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Rhinestone-Covered Icons at “Russia’s Los Alamos”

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For several years beginning in 1989, it was not uncommon to turn on the television in the Soviet Union, and later in Russia, and witness a seriously-coiffed man in large glasses waving his hands in front of the camera and mumbling. Pensioners and families flocked to watch, while placing 10-liter receptacles of water in front of their TV screens. They did this because they believed that psychic Allan Chumak, who conducted these so-called TV séances, was charging the water with positive and healing energy.7 No one knew how or if it worked, but many drank the water.

Chumak’s séances came during a time when the Russian public had lost its ideological-political orientation — a tumultuous period in Soviet/Russian history. But according to some surveys, more Russians today believe in the supernatural, superstitions, and life after death than did so at the end of the Cold War.8 It’s not uncommon, for example, for Russians to drink holy water sourced from local Russian Orthodox churches or special water from underground springs. There is a special water source in a monastery near the town of Sarov that, some say, has healing properties from St. Seraphim himself.9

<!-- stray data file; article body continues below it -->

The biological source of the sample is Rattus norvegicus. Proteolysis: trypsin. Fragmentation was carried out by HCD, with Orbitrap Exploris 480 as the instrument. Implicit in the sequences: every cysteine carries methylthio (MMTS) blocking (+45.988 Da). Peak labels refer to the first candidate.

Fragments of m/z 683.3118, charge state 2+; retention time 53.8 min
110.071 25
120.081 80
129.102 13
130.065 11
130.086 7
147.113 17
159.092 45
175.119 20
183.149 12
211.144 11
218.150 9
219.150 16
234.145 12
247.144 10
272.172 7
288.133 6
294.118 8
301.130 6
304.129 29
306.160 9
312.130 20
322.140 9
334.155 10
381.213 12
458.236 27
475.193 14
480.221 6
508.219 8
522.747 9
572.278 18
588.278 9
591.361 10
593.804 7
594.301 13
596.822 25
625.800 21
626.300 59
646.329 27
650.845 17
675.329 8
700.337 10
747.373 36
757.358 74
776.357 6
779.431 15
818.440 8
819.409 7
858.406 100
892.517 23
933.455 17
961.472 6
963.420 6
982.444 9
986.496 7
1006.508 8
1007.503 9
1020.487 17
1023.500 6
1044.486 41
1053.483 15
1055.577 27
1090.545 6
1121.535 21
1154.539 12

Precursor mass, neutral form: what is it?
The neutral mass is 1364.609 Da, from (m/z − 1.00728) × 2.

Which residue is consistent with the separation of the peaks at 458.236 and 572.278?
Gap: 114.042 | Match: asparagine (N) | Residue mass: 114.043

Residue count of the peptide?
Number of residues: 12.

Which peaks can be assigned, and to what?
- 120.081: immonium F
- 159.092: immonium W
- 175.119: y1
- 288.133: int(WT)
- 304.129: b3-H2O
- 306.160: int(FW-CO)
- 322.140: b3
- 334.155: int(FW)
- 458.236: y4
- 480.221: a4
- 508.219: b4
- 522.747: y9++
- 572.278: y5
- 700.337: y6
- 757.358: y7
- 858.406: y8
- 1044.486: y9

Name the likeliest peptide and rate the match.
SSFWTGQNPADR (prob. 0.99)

St. Seraphim, as we learn from Dmitry Adamsky’s insightful and meticulously sourced book, Russian Nuclear Orthodoxy, is the patron saint of Russia’s nuclear weapons program. In the book, Adamsky makes a powerful case for the convergence between the Russian Orthodox Church and Russia’s nuclear enterprise. He argues that the Church has “wormed” its way into the hearts and minds of the Russian leadership, Russia’s elite nuclear science institutions, its nuclear forces and space cadre, and the Russian military.10 Adamsky’s work is important because, if his analysis is correct, the trends that he documents have the potential to reshape the Russian nuclear science establishment, the Russian military, and Russia’s policy toward nuclear weapons.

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